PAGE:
An Eyes-On Sneak Peek At Tron Legacy... In 3D!!!

Disney held a special screening in Los Angeles today, giving us a sneak peek at the brand new Tron Legacy theatrical trailer, a brief return to the video game world of 1982 computer graphics landmark Tron. Then we saw it again.

While other cities held their own Tron Legacy events today, offering a painfully quick 2-minute trailer and a polite request to get the hell out, the one held in Southern California gave Tron fans a second glance. As an added bonus, the director of Tron Legacy, Joseph Kosinski, was on hand for a Q&A session between trailer viewings. Also in attendance was original Tron director Steven Lisberger, who is acting in a producer role for the sequel.

Let's talk about what we saw.

The trailer—well, portions of it anyway—were in IMAX 3D, as immediately evidenced by the Walt Disney Pictures logo, which transformed into a bluish, scanlined version for authentic video game effect. The trailer opens with Sam, the son of Jeff Bridges' character Kevin Flynn from the first Tron, receiving word from his father's old friend Alan Bradley (Bruce Boxleitner) that he believes his father may still be alive—offering no theories that Flynn is trapped within a computer program.

His evidence? A phone call from the old Flynn's Arcade, where son Sam travels—in extreme, reckless youth motorcycling fashion that should translate well to piloting a lightcycle—to seek out his father. After poking around the dusty abandoned arcade, full of still-functioning arcade cabinets, Sam stumbles upon the digitizer that sent the original Flynn into the virtual world where Programs fight for survival in familiar Tron arcade games.

The following sequences were all quick cuts, some of them in dazzling 3D, including a stunning shot of the massive bipedal Recognizers, looking far more detailed, and more than one Program arming himself with a deadly disc, ready to throw at another Program. Along the way, brief looks at actors Olivia Wilde and Garrett Hedlund in form-fitting illuminated outfits flashed across the screen, as did two Matrix-looking potential bad guys, one fierce looking female and one Space Oddity era David Bowie lookalike playing a little digital air guitar.

The trailer fake-ended with a voiced over interaction between father Flynn and son. "Long time," Sam says. "You have no idea," says Flynn. Then it kicked into a lightcycle race, the trailer ending with an explosion and a "Woah..." from Sam as a lightcyclist.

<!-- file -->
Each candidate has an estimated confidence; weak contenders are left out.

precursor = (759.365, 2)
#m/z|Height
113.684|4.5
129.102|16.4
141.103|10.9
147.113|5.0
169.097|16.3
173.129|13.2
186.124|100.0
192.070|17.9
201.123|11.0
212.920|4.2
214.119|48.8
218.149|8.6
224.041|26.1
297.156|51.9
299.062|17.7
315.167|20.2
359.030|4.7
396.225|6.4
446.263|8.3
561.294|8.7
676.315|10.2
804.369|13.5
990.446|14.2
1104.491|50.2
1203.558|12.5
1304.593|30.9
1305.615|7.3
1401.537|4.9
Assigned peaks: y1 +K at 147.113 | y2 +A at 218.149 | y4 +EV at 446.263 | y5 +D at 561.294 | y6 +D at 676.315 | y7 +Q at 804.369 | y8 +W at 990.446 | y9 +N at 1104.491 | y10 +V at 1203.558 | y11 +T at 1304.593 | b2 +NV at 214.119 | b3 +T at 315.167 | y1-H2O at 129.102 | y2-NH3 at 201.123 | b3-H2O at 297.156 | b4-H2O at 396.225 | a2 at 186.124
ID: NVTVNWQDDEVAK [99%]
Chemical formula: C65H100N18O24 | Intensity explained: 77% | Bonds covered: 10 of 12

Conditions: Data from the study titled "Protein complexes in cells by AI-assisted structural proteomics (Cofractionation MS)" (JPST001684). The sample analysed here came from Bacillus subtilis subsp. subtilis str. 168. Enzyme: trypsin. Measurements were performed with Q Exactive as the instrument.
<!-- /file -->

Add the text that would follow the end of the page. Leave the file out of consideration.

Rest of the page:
The design of the characters, costumes, vehicles—like the trademark lightcycle—all looked fantastic, including the surprisingly believable looking younger version of Jeff Bridges' Clu decked out in yellow, in contrast to his currently aged Flynn. We'll be seeing two versions of Bridges, Clu and Flynn, playing off each other, the film's director said, as teased in previous Tron Legacy trailers.

Oh, and Tron himself will be in it, Kosinski reminded the audience, somewhat sarcastically.

It was really gorgeous stuff, sleek, sexier and more natural looking than the 1982 original, the trailer offering little in the way of over-the-top 3D effects, some of those effects looking unfinished.

The Tron Legacy trailer gave Daft Punk fans in attendance—and there were plenty of them—a first genuine listen to some of their contributions. According to Tron Legacy director Joseph Kosinski, whatever leaks we'd heard from the soundtrack weren't authentic and that the trailer's score was specifically created for that purpose only.

Kosinski wouldn't confirm that Daft Punk would make cameo appearances in the film, but his avoidance of the question was confirmation enough for many of the screening's attendees. He said that the French electronic duo was heavily involved in the creation of the film, with a dozen or so creative meetings happening between Kosinski and Daft Punk.

Tron Legacy's director—also responsible for the "Starry Night" commercial for Halo 3—confirmed to one fan that the video game Tron 2.0 was not considered canon in the creation of Legacy. Original Tron director Steven Lisberger accurately described the look and feel of the sequel as having a minimalist aesthetic that drew more upon the viewer's memories of what Tron looked like in 1982, rather than to slavishly recreate its signature look or, worse, veer too close to mimicking The Matrix.

Kosinski was limited in what he would confirm about future Tron Legacy marketing events or whether Daft Punk would be supporting the film with shows or appearances, only saying that those things "may happen in the future."

We'd keep an eye out. It looks like Disney will be aggressively and creatively marketing Tron Legacy for the next ten months. As for the Tron Legacy trailer, it's reportedly attached to the upcoming Alice In Wonderland remake.